TIME Magazine default image

Christine Lagarde and David Lipton on Global Finance in 2016

With recession in Brazil and Russia as well as slowed growth in China, some economists have wondered whether the financial crisis that started in the U.S. in 2008 and resurfaced in Europe in 2011 is about to hit emerging-market economies in 2016. The question matters because emerging-market economies have been a vital engine of growth around the world over the past 15 years.

The reality is likely to be less dramatic but more complex. Major global events—like declining commodity prices, a stronger dollar and the normalization of U.S. interest rates—will affect emerging markets differently, so we are likely to see a wide range of economic performance. What makes this all the more complex is that many countries are facing not only near-term economic challenges but also long-term structural growth decline. International Monetary Fund (IMF) forecasts imply that emerging and developing countries are converging with advanced-economy living standards at less than two-thirds the pace we expected a decade ago. Some key countries are not on track to converge at all. That is at odds with the promise of globalization, which should generate faster convergence through increased connectivity, greater opportunities for technology transfer, more mobile and available capital, declining poverty and better education.

What is to be done now? Clearly each country must get its own house in order, and in the near term much of the needed housekeeping could be painful as countries reduce existing imbalances and adjust to low commodity prices and lost competitiveness on top of a slowing economic cycle. But decisive adjustments, along with steps that bolster the supply side of the economy—well-functioning and inclusive labor markets, openness to trade and investment, support for innovation—are needed to build the base for faster growth and convergence.

It is also becoming clear that the international community needs to reexamine what changes can be made to the global system itself, to mitigate the cyclical slowdown, reduce market volatility and tackle the widespread decline in potential growth.

Let’s consider upgrades in three broad policy areas: first, to prevent capital from flowing “uphill” from poorer to richer countries, there could be greater international efforts to provide a more stable system of capital flows with better collective insurance. With stronger facilities that provide contingent funding, like those we have at the IMF, poorer countries would have less need to insure themselves against crisis by placing funds in international reserves rather than investing at home.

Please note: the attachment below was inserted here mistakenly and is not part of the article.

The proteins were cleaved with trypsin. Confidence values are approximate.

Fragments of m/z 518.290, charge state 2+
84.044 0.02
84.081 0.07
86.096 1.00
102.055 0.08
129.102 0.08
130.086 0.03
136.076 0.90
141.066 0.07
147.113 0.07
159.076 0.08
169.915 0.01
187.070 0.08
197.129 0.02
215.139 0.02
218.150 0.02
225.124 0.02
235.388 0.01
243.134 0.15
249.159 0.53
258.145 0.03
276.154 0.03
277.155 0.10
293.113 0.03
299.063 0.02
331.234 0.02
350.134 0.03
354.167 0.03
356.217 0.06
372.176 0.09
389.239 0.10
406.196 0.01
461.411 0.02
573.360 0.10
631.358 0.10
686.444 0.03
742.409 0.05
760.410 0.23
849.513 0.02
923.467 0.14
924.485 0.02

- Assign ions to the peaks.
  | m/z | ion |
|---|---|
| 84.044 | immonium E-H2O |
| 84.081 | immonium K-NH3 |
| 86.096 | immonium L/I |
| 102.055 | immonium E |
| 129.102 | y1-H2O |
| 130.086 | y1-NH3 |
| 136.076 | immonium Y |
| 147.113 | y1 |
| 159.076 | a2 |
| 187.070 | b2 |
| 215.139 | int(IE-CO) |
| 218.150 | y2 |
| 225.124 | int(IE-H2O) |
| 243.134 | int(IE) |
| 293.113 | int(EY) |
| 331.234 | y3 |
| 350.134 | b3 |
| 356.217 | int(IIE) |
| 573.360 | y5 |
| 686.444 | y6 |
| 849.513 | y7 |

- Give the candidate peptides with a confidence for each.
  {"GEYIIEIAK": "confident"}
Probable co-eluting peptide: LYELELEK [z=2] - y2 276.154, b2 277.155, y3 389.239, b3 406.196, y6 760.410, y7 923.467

To make capital flows more supportive of investment and growth, there could be efforts to stem volatile, often disruptive short-term flows and to encourage more equity rather than debt-creating investment. Financial institutions may be promoting too much short-term capital flow while tax systems are encouraging too much debt.

And third, to reverse the slowing of emerging-market growth, there could be a greater sharing of technology. We urge a rethinking of the balance between intellectual-property protection and technology dissemination, as well as renewed efforts to remove obstacles to the kind of foreign direct investment that encourages knowledge transfer from rich nations to poorer ones.

Reinvigorating growth in emerging markets is important for many reasons, not the least to better tackle global challenges such as inequality and climate change. Individual countries will need to maintain stability and promote growth on their own, but the global system itself must be retooled to better support investment and growth.

Lagarde is the managing director of the IMF; Lipton is the first deputy managing director of the IMF

This appears in the December 28, 2015 issue of TIME.

TIME may receive compensation for some links to products and services on this website. Offers may be subject to change without notice.